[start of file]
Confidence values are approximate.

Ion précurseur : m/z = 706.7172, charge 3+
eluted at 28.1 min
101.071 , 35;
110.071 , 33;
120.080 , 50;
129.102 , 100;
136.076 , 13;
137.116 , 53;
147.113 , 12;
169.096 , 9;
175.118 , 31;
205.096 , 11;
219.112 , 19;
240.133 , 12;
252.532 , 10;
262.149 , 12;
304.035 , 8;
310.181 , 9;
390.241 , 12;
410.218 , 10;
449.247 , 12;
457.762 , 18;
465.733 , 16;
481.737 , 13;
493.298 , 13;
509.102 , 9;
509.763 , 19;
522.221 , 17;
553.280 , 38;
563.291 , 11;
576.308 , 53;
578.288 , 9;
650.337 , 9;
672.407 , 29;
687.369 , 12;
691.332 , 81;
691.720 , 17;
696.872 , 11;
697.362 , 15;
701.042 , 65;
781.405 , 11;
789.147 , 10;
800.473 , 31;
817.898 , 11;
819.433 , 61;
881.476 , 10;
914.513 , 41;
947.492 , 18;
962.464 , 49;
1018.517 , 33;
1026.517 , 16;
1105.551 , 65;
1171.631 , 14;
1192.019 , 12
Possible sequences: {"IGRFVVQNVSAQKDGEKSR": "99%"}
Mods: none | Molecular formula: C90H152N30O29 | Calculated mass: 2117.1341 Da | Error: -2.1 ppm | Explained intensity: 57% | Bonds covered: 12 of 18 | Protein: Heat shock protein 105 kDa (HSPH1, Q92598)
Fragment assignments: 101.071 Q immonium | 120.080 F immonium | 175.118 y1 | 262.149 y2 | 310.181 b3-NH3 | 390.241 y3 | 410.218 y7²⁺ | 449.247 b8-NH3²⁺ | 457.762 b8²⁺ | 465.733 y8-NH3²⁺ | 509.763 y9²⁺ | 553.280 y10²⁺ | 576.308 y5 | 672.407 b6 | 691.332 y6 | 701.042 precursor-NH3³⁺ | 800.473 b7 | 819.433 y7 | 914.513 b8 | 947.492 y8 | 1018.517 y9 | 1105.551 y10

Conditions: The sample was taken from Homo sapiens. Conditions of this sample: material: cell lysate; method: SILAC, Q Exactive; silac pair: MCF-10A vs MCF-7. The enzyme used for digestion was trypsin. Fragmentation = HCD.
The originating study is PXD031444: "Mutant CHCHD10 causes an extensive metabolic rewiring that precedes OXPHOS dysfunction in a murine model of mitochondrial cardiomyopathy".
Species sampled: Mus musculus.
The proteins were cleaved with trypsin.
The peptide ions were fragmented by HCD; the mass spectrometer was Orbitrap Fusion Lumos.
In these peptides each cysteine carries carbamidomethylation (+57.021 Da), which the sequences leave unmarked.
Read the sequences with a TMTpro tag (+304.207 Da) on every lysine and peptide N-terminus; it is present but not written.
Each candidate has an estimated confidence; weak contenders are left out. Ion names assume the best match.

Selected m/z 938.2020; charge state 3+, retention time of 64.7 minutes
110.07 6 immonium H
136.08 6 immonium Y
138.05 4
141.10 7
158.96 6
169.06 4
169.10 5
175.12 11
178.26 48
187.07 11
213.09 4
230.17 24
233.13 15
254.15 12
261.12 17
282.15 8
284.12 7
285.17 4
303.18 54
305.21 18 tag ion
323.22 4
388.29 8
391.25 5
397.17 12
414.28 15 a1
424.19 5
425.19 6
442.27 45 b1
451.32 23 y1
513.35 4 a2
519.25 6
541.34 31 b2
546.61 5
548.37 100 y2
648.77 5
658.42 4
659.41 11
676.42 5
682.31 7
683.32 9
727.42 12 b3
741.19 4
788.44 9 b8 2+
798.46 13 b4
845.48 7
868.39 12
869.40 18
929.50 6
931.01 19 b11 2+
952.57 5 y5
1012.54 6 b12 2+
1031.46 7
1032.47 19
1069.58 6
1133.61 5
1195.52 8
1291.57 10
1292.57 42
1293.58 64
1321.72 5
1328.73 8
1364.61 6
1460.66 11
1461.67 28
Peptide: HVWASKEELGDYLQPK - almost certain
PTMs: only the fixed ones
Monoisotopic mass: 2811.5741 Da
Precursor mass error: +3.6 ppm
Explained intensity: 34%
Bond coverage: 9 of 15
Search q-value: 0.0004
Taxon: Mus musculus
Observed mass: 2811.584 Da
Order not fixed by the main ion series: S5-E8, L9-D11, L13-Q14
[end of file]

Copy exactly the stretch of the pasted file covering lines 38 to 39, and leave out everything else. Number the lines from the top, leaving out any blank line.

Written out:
691.720 , 17;
696.872 , 11;